Commenced May 9, 1999. Vice postulator: Sr. Giuliana Accornero. Proposer: Fr. Fokcinski Hieronim, S.I.
Diocesan Inquest opened on October 9, 1986 and concluded on January 13, 1994
Studied medicine, then responds to Lord’s call
Laura was born in Florence on January 5, 1873 to Alessandro and Angela Mazzoni. Her wealthy, noble family moved to Rome soon after. Here, Laura finished her studies and went on to study medicine. Her spiritual director was a Salesian who invited her to leave wealth behind and respond to the Lord’s call by working for poor girls.
After many nights spent in prayer, Laura became a Salesian Sister in 1898. She spent 23 years working in Italy, especially in Sicily until 1921, when she was chosen to lead the first group of Sisters sent to Poland. It was during this latter period that Sr. Laura’s characteristic stood out: her motherliness.
Mateczka – mom, in Poland
She had a kindness which came from her Salesian loving-kindness and from the simplicity of Mornese. The Polish children had a nickname for her: mateczka, mom.
In 1922, Sr. Laura went on a journey with five other Sisters to Rozanystok, to found a house for war orphans. They put the place in order and it took in 80 children – very poor and disorderly. They turned the place into one big happy family. One of the unfortunate little ones said: “I had a serious intestinal disorder and Mother Laura – everyone called her mateczka – looked after me as if I was her own daughter. She was like a mother to everyone but took special care of those who were the poorest or even retarded.”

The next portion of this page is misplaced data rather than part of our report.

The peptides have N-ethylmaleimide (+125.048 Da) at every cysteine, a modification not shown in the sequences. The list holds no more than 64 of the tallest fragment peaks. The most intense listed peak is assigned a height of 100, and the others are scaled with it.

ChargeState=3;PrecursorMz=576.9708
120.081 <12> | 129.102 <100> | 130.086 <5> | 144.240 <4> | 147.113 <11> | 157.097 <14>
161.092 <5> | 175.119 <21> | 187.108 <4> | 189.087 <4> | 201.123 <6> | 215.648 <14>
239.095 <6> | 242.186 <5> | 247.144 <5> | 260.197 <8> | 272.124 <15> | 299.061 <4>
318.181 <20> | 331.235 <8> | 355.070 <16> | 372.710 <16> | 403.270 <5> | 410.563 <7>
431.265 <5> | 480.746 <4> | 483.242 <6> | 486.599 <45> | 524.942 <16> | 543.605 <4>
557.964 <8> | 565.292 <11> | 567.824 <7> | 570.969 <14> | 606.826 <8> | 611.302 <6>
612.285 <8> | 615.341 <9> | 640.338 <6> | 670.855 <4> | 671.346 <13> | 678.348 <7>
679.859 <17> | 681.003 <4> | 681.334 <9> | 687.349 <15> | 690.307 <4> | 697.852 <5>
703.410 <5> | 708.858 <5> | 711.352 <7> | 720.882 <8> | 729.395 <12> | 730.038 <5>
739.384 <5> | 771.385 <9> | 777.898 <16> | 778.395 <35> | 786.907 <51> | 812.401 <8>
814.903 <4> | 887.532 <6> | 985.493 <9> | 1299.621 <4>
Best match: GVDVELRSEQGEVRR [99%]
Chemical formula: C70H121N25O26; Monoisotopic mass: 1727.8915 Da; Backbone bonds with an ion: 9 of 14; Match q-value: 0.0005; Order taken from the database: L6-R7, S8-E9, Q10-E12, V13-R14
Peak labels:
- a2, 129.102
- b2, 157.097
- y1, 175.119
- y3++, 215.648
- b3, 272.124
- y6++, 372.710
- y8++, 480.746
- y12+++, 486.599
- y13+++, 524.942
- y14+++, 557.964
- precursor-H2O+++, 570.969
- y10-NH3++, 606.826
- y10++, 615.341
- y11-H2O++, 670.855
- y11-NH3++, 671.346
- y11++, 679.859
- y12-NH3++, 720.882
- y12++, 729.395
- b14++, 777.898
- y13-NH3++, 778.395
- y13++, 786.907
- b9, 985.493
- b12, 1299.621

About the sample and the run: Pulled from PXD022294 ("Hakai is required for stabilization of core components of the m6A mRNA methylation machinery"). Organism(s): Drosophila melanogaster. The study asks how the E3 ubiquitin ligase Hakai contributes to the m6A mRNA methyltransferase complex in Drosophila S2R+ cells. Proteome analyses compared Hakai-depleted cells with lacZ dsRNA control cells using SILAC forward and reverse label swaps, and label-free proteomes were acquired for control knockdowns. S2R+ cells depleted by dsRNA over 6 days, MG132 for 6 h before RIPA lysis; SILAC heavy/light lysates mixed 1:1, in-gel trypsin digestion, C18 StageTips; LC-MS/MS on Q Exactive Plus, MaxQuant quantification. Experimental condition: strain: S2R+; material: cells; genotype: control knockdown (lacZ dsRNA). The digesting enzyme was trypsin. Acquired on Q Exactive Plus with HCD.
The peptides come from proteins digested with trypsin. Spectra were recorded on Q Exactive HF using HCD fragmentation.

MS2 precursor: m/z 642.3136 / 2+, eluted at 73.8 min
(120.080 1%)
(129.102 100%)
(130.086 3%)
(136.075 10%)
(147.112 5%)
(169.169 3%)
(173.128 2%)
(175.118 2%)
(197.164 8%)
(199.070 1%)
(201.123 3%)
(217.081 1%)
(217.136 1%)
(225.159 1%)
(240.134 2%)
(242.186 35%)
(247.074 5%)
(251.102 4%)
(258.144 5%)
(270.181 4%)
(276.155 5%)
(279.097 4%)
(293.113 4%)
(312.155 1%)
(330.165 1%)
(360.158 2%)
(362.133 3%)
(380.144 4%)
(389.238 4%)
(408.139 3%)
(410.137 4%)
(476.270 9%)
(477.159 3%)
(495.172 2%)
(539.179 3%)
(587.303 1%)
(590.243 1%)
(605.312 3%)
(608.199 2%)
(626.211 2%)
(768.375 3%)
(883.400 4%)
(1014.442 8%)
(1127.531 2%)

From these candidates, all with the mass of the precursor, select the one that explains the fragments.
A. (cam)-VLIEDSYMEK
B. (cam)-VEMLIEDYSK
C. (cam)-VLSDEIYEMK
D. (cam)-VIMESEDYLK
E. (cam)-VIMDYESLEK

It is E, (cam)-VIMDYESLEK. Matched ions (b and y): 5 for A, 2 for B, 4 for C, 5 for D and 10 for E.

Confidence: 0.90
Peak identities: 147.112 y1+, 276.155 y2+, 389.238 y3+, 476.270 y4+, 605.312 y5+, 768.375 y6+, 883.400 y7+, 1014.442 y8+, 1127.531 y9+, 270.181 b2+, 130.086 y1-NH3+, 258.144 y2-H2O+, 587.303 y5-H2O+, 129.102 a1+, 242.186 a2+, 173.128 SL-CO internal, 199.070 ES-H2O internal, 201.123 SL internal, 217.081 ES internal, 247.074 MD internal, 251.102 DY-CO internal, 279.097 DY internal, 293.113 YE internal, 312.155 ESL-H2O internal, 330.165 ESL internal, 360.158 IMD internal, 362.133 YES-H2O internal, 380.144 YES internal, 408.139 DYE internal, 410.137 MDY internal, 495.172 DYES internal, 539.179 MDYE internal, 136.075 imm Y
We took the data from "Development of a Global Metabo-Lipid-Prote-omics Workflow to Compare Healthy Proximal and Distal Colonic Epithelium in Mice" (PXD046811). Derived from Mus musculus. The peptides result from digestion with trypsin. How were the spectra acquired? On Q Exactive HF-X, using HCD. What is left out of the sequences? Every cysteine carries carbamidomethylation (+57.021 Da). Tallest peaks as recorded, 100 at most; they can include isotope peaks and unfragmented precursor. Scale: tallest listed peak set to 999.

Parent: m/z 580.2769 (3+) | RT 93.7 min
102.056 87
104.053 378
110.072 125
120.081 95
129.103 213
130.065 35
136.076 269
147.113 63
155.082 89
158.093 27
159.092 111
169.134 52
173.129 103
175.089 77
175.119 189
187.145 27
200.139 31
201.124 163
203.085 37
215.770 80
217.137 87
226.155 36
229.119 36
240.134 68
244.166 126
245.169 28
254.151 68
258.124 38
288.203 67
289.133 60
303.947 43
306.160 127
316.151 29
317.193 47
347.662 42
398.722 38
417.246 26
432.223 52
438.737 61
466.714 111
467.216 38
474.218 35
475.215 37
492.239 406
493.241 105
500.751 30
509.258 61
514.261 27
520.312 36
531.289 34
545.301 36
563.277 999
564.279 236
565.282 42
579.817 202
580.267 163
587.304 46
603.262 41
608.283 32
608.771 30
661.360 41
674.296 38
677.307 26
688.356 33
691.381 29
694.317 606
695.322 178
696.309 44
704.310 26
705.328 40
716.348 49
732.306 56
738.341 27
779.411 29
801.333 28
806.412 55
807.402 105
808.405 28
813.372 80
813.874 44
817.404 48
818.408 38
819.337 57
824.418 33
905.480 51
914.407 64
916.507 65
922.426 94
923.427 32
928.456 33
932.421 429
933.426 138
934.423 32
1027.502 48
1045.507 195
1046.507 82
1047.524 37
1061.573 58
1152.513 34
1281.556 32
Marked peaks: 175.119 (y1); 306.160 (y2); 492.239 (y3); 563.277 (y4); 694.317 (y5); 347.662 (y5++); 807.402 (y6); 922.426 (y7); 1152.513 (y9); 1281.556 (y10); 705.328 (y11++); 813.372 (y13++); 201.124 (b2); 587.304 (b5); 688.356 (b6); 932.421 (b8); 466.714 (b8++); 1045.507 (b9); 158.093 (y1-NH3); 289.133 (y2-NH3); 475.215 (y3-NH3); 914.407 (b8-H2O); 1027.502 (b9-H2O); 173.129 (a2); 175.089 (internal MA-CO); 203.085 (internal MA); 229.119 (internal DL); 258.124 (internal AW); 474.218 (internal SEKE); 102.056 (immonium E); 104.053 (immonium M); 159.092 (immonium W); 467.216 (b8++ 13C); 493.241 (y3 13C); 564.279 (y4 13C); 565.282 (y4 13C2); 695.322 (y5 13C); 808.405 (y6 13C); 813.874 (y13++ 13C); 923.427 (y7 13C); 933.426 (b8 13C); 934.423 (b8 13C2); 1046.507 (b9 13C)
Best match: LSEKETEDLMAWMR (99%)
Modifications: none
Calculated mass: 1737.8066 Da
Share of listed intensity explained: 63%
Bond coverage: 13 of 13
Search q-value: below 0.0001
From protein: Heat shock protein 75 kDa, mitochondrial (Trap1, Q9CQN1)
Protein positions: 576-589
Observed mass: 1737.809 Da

The local inspector from the government was so impressed, he indicated he would send them another two hundred orphans. The Government and well-to-do families offered what was needed and the Daughters of Mary Help of Christians increased in numbers, blessed by the Lord. They opened a novitiate and new orphanages.
Stayed in Poland during the war
From 1922-1940, Sr. Laura, first of all local superior, then provincial, opened 9 works and formed 110 new Sisters. During the Second World War, the Consulate invited her to go back to Italy but she stayed in Poland, living at an orphanage in the forests at Sakiszki, dressed as a peasant woman. She led her Sisters through those years via secret letters written in the style of Mother Mazzarello.
Moved many children secretly to the ‘new’ Poland after the war
At the end of the war, when the new borders of Poland were defined, the Sisters and 104 children had to leave Vilnius by special train, to go to the ‘new’ Poland. There were partisans and unauthorized children hidden on board, with their families. Sr. Laura ran the risk of being shot. She prayed incessantly and obtained the grace of safety from the Mother of God.
Starting out again to bring new vigor to the work
Mother Laura started out again and opened another 12 houses. She got the novitiate going again, gave everything a new sense of energy and joy. People got their smiles back again.
But she now felt exhausted. With her Sisters around her and accompanied by everyone praying for her, she died on August 30, 1951 at Pogrzebień.